Campaign Description:
These days, everyone’s removing artificial stuff from their food, and they love advertising it. But when it came to re-launching Kraft’s iconic mac & cheese, we knew we had to do things differently, because the power of suggestion is strong. People swore they could taste a difference when Kraft first announced this change was coming, and the new recipe wasn’t even on shelves yet. So we decided not to advertise the change at all. When the new recipe was finally ready, Kraft packaged it in old boxes, changing only the ingredient label. Then we watched for three months as America devoured 50 million boxes of the new recipe without noticing a thing. Finally, we announced that we’d pulled off the largest blind taste test in history, and that America’s silence had proven the new recipe tasted the same, and we continued to watch America love it for all of 2016.
The idea behind the “New and not improved” campaign was a simple one. But after three months of silence, we had a complicated story to tell, and we had to figure out the best way to make the story last all year. Each piece of the campaign tied into the next, providing Americans with all the information they needed to understand why we conducted the largest blind taste test in history - and more importantly, how we pulled it off.
In April 2015, Kraft announced they would be removing all artificial flavors, preservatives and dyes from their macaroni & cheese. While some people were ecstatic, lots of Kraft loyalists were extremely worried that taking out the artificial stuff would change the iconic Kraft Mac & Cheese taste that Americans have loved for almost 80 years. Even though Kraft had done years of testing and multiple iterations of the new recipe to make sure they got the taste and color just like the original, people were still concerned. We were tasked with advertising the change, but we knew we had to tread lightly.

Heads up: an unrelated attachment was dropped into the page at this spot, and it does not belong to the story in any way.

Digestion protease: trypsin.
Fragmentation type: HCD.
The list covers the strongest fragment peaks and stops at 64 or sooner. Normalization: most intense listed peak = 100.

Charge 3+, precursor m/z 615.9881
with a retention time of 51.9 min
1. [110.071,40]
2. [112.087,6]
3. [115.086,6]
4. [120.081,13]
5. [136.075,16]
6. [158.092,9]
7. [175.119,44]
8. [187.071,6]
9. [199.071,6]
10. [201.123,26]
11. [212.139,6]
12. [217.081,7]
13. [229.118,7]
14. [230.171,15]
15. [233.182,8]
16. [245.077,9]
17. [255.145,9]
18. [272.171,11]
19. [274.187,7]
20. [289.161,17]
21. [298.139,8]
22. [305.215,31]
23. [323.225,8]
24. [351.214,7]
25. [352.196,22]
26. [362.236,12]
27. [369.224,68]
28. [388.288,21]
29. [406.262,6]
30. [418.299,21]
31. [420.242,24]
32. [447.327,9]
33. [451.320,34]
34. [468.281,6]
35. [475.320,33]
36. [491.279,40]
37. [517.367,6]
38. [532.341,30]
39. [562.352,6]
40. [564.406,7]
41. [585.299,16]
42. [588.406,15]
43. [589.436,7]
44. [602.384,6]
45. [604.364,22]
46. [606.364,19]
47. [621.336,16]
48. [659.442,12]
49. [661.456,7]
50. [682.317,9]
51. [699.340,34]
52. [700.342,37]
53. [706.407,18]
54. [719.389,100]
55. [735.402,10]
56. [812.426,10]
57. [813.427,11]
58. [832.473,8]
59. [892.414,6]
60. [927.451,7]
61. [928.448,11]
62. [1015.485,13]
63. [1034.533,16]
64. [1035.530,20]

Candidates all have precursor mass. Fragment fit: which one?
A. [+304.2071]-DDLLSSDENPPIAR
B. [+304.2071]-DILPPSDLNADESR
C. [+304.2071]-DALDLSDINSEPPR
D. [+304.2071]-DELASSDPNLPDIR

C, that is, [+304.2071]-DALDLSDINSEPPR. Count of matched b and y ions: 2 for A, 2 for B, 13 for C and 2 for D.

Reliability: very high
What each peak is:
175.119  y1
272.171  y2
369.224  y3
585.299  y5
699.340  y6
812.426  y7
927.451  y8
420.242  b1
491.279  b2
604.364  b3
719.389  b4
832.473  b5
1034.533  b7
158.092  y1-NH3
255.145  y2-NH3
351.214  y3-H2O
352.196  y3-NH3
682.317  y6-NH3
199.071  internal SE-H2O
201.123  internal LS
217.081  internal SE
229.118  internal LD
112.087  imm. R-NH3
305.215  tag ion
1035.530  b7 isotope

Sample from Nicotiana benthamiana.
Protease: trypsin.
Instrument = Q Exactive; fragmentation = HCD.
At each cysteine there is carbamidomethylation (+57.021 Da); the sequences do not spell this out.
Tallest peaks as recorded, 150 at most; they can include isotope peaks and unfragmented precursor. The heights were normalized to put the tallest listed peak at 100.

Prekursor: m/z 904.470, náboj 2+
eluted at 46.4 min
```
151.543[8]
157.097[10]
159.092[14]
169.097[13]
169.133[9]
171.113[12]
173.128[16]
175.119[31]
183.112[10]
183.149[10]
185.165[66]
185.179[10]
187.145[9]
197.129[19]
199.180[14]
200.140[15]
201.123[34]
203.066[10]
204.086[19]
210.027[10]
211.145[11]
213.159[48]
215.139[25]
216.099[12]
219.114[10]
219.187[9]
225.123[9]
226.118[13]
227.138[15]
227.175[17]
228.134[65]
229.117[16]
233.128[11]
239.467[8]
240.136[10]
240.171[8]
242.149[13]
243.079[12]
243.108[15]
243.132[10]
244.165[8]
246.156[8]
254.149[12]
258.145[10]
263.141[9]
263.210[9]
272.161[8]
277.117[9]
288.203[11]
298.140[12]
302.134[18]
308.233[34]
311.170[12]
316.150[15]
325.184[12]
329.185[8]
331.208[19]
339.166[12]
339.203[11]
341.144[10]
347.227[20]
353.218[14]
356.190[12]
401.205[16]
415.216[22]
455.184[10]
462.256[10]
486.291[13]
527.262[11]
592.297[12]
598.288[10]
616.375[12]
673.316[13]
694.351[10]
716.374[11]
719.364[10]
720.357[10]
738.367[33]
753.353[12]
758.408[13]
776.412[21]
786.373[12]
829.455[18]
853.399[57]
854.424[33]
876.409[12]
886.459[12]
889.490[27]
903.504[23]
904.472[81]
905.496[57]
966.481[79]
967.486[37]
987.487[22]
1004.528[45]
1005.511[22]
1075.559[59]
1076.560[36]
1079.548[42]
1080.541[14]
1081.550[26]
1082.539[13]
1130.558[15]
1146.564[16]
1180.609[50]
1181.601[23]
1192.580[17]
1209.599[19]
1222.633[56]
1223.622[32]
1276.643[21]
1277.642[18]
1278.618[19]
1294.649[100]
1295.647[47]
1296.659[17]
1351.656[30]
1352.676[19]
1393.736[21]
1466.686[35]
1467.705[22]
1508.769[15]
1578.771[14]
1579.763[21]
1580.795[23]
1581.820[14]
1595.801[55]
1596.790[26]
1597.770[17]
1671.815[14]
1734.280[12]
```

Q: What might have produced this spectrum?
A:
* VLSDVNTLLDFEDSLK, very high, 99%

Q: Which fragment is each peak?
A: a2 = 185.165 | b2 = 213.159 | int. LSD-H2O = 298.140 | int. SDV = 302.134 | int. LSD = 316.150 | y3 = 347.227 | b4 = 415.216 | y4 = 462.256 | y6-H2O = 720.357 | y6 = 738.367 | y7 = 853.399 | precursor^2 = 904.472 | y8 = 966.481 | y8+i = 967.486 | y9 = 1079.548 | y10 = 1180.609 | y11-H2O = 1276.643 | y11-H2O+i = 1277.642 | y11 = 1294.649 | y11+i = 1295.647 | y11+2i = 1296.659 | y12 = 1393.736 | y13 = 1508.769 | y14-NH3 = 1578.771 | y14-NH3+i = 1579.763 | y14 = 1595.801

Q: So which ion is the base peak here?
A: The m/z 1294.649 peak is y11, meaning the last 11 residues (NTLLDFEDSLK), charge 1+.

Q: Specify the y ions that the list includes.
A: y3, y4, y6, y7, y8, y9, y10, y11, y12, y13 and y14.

Kraft removed artificial flavors, preservatives and dyes from their mac and cheese in 2015. Although Kraft originally planned to begin advertising the new recipe when they started selling it, we counseled them to stay quiet for a few months to prove nobody would notice a change in taste. In September 2015, Kraft began printing 50 million new boxes that looked exactly like their old ones, updating only the ingredient label to covertly sell the new recipe. They began shipping these boxes to stores nationwide in November 2015. In December 2015, stores began selling the new recipe, unbeknownst to their employees or customers. On March 7, 2016, we announced we’d successfully pulled off the largest blind taste test in history, and the results were what Kraft had hoped – virtually nobody noticed a change in taste. We continued spreading that message throughout 2016 with new executions that kept the recipe top-of